Takeaways from the second Summit for Democracy.
The second Summit for Democracy is now fully behind us. As pro-democracy actors get down to fashion and shape their post-summit engagements, Secrets Known takes time to reflect on some of the takeaways.
The subject of political finance is gaining traction and attention in Africa. Governments, citizens, and other key stakeholders are beginning to appreciate that unregulated political party and campaign financing is one of the fundamental problems of democracy in Africa. The too much money that flows in politics in African countries is creating “government of the rich, for the rich, and by the rich” at the expense of the cardinal democratic principal of inclusion.
Democracy is about citizen inclusion. There cannot be democracy if half the population is excluded from participating in democratic processes as voters, candidates, political commentators, domestic observers, polling agents, etc. Citizens are the harbinger of democracy. Democratic renewal must be an everyday activity.
African countries must build functioning and effective state systems that can support democracy. Unfortunately, most states in Africa are fragile, they are absent from the lives of their citizens in the welfare sense. When their citizens become active and demand better services, the governments/regimes that manage the state get the feeling that their very survival is under threat, hence often responding with over-the-top actions. This is why.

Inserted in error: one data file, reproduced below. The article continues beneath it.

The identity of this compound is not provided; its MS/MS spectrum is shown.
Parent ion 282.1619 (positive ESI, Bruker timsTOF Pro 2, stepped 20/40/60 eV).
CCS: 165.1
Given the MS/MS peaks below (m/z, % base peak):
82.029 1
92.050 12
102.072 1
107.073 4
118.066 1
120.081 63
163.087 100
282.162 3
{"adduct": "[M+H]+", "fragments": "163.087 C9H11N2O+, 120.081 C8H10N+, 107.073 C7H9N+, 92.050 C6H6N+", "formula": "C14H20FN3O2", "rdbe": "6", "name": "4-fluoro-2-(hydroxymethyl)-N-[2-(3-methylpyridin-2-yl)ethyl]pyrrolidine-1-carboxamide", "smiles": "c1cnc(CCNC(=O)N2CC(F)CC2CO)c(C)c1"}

Poor-quality elections in Africa are threat multipliers to the tenets of democracy. Undemocratic elections in Africa threaten freedoms of speech, expression, association, and assembly.
Africans must generate consensus about the bigger national goal or agenda that should be achieved through elections. Democracy must be reconciled with the bigger national socio-economic development goals. Many more people can get out of poverty under democracy than under autocracy. This is because autocracy concentrates economic power in the hands of regime cronies and supporters.
African governments must find ways to ensure that young people can participate,
speak and be heard, engage, and use their creative energies for the good of their countries and the continent in general, and also to ensure their presence at the decision-making table. Governments must facilitate their effective participation in democratic processes. Africa will benefit immensely by capitalizing on the democratic dividend of a growing youthful population.
Media-related threats have no future in a democratic Africa. African governments must increase media freedom, safety and security for journalists in their respective jurisdictions. African leaders must also promote open and safe digital spaces and governance devoid of internet shutdowns, cyber censorship, attacks, misinformation, and disinformation.